Barr's legacy inspires volunteer corps
Jill’s Literacy League. If it sounds like a band of superheroes, that’s because it sort of is. Formed in memory of Jill Barr, the University Heights mother who died of complications of pneumonia in February 2018, the Literacy League is the newly launched volunteer corps of The Literacy Cooperative’s Imagination Library program.
Dolly Parton’s Imagination Library (DPIL) is a national program, managed by The Literacy Cooperative here in Cuyahoga County, that mails one free, new book to every registered child each month from birth to age 5. For a child enrolled at birth, the result is a home library of nearly 60 books at no cost, which helps to enhance family literacy, increase vocabulary, and prepare children for a life of learning and love of reading.
Barr, who majored in English at Albion College, loved to read. She also loved to help. She is remembered by friends and family as someone who always stepped up to fill any need, sprinkling acts of kindness wherever she went. She was the consummate volunteer, taking on the work of many with an ever-present smile. Literacy was one of her pet projects, according to her husband, Rob, who said she organized the reading volunteers at Canterbury Elementary School in Cleveland Heights, which her children attended.
“She would be really fond of this program,” he said. “She’s always been a strong proponent of early literacy, believing that you have to catch kids at a certain age, or they’ll be behind for the rest of their lives.”
Joan Spoerl, The Literacy Cooperative’s DPIL director for Cuyahoga County and a friend of Jill, believes that each of the monthly books represents a tiny act of kindness. “Multiply the number of books by the number of times each one is read by a child or their caregiver,” said Spoerl, “and all of that is being done in Jill’s memory.”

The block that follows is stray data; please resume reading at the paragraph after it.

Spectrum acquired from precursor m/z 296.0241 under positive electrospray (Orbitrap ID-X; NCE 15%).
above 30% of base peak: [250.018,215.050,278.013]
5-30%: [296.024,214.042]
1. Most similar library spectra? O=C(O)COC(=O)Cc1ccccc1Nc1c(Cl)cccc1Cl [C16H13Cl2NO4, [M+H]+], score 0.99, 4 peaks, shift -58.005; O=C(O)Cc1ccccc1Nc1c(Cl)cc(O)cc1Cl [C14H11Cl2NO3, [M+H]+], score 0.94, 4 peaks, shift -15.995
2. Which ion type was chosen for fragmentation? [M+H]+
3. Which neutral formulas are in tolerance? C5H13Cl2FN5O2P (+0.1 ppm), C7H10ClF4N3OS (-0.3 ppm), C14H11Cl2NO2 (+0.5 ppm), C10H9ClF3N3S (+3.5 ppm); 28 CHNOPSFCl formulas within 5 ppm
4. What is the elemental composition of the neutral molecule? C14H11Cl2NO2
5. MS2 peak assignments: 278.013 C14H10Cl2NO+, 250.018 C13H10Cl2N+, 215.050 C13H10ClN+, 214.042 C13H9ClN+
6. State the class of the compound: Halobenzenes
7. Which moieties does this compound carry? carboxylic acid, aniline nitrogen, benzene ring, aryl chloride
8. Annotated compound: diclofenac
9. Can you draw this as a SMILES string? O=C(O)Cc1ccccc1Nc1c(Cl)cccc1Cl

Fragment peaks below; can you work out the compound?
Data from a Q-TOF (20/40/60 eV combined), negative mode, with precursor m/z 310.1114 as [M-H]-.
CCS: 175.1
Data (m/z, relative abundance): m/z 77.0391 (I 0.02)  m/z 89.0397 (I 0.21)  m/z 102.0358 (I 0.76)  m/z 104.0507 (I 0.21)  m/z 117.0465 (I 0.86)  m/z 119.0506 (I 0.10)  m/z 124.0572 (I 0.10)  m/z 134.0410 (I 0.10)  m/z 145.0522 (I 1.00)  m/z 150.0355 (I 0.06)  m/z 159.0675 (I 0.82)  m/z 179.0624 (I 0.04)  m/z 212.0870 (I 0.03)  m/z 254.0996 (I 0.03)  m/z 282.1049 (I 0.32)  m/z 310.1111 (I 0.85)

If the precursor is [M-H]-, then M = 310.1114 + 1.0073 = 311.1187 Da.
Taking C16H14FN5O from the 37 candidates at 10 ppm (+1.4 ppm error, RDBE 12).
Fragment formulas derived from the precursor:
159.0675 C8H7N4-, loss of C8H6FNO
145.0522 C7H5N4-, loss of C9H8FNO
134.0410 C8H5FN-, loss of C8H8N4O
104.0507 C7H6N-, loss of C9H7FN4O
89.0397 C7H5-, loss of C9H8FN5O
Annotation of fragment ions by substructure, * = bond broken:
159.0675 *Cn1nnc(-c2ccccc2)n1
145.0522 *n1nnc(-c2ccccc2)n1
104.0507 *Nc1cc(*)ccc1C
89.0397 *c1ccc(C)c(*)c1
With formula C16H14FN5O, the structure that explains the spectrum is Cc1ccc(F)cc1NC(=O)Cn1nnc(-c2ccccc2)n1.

Spoerl is the only full-time, paid staff member overseeing the program in the county, and participation continues to grow.
Volunteers are needed for a variety of tasks: enrolling eligible children and handing out books at community events; spreading the word to schools, libraries, PTAs, religious institutions, city councils and the like; entering data from paper enrollment forms; and stuffing and sealing welcome envelopes for families without e-mail addresses.
The launch of Jill’s Literacy League was scheduled for The Literacy Cooperative’s Read Across America luncheon on April 1, which Rob Barr and his three children were to attend. Obviously, that event has been postponed. “But, with the closure of schools and libraries, the need for home libraries is more important than ever,” said Spoerl.
Barr believes the presence of his wife’s name could serve a useful purpose: “Jill had such a large tribe here, was such a part of the community, that this could inspire people to get involved.”
Krissy Dietrich Gallagher
Krissy Dietrich Gallagher is a longtime resident of Cleveland Heights, a graduate of Heights schools, and a former Coventry School teacher. She is a freelance journalist under contract with the CH-UH City School District, and is proud to raise her two sons in this community.